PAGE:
Pilgrims’ progress is the modern day path to prosperity in North Wales

A new trail for modern day pilgrims is a path to prosperity for North Wales.

The 150-mile North Wales Pilgrim’s Way, which takes 10 to 11 days to complete, is already attracting religious and non-religious tourists from far and wide.

It starts at Basingwerk Abbey, near Holywell, in Flintshire, and ends on Bardsey Island, off the Llŷn Peninsula.

The idea is being backed by all the local authorities in North Wales, ancient monuments organisation Cadw and Tourism Partnership North Wales.

According to Tourism Partnership, who are responsible for the strategic development of the visitor economy, walking holidays are a key part of their strategy.

Walking is one of the most popular physical activities in the UK, with 44.5 per cent of adults regularly enjoying a walk of more than two miles.

Dewi Davies, the Regional Strategy Director of Tourism Partnership, said: “The Pilglrims’ Way is an important element of our strategy to see North Wales as one of the top five destinations in the UK.

“We can only achieve this aim by providing the visitors with an outstanding experience that is enriching or inspirational.

“We set about developing new trails and the Welsh Government has led the way with the creation of the Wales Coast Path.

“Not all the walkers we get now are pilgrims but people who are not religious will be enriched by our heritage and culture – and often go back with a concept of spiritual life.

“If the route to salvation does not appeal to today’s walkers, the trail still offers excellent walking and breathtaking views.

“The North Wales Pilgrims’ Way will be certainly be inspirational and is another great reason to visit the region.”

At Basingwerk Abbey a 3D model has been developed so that visitors will be able to examine details of St Winefride’s Well on a mobile ‘phone.

Computer experts are looking  at making a 3D model of St Cybi’s Well near Pwllheli for visitors to be able to interpret the site using a mobile phone.

At Penrallt near Pwllheli, campsite owners are investigating whether to set up pilgrim pods for overnight stays for walkers.

At Llangernyw in Conwy the church is examining whether its old school can be put to community use, including a hostel for pilgrims.

Talks are to be held with a Trewlawnyd landowner who is considering whether to provide land for pilgrim’s accommodation.

The Archdeacon of St Asaph, the Venerable Christopher Potter, who, with his wife Jenny helped devise the route after being inspired by a pilgrimage to Spain, is planning to walk the Pilgrim’s Way starting out on July 1 at 1pm from Basingwerk Abbey, near Holywell.

He said: “The West Highland Way which has evolved over a long period of time, has got all kinds of accommodation including hikers’ pods and bunk houses.

“Long term we would love to have this kind of variety of accommodation across North Wales and want to encourage landowners and caravan site owners to think about setting up one night stop-overs.

“Penrallt coastal camp site near Pwllheli are considering the idea of pilgrim pods and I am meeting with a landowner on Tuesday who has land near Trelawnyd and is interested in researching the possibilities. What we need is evidence that people would make use of such accommodation.

“The Yew tree in St Digain’s churchyard in Llangernyw is reputed to be between 4,000 and 5,000 years old and is believed to be the oldest living thing in Britain. The church owns the old school and is looking into the possibilities of refurbishing it for future multi functional uses including a pilgrim’s hostel. Of course the village also has facilities like the pub which make it an ideal location.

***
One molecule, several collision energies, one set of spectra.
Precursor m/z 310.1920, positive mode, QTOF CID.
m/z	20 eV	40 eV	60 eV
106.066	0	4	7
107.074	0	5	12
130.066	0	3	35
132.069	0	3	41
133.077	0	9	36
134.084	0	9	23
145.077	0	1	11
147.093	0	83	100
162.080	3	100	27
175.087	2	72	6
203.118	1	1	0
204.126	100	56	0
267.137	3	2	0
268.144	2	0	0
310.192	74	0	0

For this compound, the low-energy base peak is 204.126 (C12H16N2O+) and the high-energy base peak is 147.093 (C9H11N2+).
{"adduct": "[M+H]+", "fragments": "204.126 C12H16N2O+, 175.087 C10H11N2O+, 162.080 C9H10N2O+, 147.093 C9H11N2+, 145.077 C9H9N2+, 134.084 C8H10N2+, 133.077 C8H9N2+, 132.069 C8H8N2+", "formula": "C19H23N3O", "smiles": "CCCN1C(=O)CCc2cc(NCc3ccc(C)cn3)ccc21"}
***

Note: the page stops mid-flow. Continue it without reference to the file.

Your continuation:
“The idea of a pilgrimage is not simply a long distance walking path but something which dips into local communities where pilgrims can find rest and hospitality where they can be assured they will be refreshed. It is not about the destination but about the journey.”

“Walkers can download a Landranger smart app to their mobile and see the whole route of the North Wales Pilgrim’s Way. The technology which is available is fantastic. At some sites it will be possible to use your mobile to present an overlay to show what some derelict sites may have looked like.”

Karen Padmore, chief executive at Bangor’s Centre for Applied Special Technology, works with the committee developing the route.

The Imagina Atlantica project, involving seven partners from four countries exposed to the Atlantic – Wales, France, Spain and Portugal  – is exploring ways of promoting new image technologies and the digital promotion of heritage.

As part of that project Karen’s team has produced a model of St Winefride’s Well using scanned data provided by CADW which can be looked at on a smartphone. It produces a 3D model
which you can zoom into.

“Other sites we are going to look at include Bangor Cathedral and St Cybi’s well near Pwllheli. Unlike St Winefride’s this site does not have the same architectural interest so we thought we could produce an image of the saint to appear on the smartphone like an apparition accompanied perhaps by appropriate music and poetry and the story behind the well.”

Peter Hewlett of Walking North Wales said: “I like that it is a serious walk, it is a real pilgrimage which re-introduces a more challenging aspect, it is a credible walk and very well chosen.

“It will be good for bringing visitors into North Wales, particularly if we can develop an economic route.”

For more information go to: www.pilgrims-way-north-wales.org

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